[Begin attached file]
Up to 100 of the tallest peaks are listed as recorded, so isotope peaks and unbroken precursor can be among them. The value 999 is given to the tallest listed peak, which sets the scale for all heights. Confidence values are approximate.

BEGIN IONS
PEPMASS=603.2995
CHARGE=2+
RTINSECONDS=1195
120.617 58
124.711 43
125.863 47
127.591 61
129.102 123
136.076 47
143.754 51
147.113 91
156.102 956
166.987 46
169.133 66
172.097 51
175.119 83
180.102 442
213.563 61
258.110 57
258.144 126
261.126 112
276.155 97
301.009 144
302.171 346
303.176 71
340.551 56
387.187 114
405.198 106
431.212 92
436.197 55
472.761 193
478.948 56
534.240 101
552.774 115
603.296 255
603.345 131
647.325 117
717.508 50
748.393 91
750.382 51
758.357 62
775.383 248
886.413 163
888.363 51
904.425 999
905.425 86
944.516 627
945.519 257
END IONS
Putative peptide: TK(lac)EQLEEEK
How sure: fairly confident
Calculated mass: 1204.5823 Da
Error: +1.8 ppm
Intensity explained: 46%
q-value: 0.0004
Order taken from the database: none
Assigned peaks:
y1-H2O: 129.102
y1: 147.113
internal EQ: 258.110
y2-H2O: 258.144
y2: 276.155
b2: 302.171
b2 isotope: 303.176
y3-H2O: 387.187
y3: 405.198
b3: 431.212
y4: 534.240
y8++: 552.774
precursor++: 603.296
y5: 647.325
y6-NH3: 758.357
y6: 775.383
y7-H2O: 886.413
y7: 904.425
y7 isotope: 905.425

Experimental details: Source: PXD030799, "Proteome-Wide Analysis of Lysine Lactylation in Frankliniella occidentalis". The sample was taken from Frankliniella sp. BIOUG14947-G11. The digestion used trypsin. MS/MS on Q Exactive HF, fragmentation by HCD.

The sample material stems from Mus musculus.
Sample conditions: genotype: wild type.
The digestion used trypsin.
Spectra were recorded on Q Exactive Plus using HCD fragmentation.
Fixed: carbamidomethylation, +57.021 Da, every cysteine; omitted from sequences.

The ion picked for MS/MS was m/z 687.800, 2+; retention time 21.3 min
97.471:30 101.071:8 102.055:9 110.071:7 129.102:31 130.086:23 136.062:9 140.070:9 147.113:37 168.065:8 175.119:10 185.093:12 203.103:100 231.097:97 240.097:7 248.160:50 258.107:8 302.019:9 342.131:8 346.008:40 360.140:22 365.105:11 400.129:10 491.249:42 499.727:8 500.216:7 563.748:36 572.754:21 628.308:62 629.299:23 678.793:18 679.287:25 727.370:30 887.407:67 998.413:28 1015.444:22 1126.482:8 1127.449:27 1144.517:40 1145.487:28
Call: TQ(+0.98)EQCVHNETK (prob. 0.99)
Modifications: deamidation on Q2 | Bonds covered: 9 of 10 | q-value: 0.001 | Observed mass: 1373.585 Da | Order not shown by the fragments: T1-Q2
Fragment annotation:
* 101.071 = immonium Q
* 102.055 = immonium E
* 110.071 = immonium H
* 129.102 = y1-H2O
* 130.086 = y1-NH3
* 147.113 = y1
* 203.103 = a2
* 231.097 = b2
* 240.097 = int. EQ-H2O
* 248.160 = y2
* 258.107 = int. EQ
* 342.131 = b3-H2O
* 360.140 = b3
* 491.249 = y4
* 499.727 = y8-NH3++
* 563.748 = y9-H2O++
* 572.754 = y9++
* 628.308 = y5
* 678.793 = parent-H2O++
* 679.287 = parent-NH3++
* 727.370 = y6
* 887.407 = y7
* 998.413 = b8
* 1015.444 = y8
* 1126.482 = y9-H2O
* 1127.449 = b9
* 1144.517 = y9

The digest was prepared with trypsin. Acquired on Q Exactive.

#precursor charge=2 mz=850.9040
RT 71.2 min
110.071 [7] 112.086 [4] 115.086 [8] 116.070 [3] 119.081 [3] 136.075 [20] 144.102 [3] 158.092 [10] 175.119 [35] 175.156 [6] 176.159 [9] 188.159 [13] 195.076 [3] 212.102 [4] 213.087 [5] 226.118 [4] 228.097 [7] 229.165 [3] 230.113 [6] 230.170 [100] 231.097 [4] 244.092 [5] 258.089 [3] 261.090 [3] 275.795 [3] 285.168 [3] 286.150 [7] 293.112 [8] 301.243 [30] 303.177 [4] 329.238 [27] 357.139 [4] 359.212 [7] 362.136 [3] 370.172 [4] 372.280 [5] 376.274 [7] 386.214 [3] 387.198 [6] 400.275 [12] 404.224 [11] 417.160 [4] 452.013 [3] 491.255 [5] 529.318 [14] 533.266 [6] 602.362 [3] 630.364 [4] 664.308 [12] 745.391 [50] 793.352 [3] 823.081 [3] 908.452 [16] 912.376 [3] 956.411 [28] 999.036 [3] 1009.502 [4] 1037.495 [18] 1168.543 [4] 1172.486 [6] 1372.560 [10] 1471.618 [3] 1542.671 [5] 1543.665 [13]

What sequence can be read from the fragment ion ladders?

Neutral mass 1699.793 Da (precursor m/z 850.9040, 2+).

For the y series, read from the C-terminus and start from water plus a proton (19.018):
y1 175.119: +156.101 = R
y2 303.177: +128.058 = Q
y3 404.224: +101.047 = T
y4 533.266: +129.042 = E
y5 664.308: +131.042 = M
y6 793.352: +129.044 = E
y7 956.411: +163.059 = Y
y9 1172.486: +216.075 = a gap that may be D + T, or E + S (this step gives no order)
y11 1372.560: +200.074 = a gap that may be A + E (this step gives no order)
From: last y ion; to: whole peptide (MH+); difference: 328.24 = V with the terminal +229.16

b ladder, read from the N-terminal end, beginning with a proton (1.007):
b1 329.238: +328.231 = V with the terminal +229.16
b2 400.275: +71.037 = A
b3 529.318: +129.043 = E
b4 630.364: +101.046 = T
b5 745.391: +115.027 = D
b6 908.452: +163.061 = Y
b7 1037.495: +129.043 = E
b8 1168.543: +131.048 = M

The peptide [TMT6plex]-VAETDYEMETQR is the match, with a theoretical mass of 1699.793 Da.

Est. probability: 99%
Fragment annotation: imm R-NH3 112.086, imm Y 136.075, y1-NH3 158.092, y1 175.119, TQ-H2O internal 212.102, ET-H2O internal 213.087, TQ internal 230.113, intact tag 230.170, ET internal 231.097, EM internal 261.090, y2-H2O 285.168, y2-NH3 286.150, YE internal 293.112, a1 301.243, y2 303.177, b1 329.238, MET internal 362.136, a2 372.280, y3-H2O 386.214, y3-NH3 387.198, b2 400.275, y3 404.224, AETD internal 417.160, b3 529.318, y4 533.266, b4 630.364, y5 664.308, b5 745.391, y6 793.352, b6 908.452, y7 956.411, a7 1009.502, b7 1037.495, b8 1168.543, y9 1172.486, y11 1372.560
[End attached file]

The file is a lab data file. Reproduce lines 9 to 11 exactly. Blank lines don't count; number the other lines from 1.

127.591 61
129.102 123
136.076 47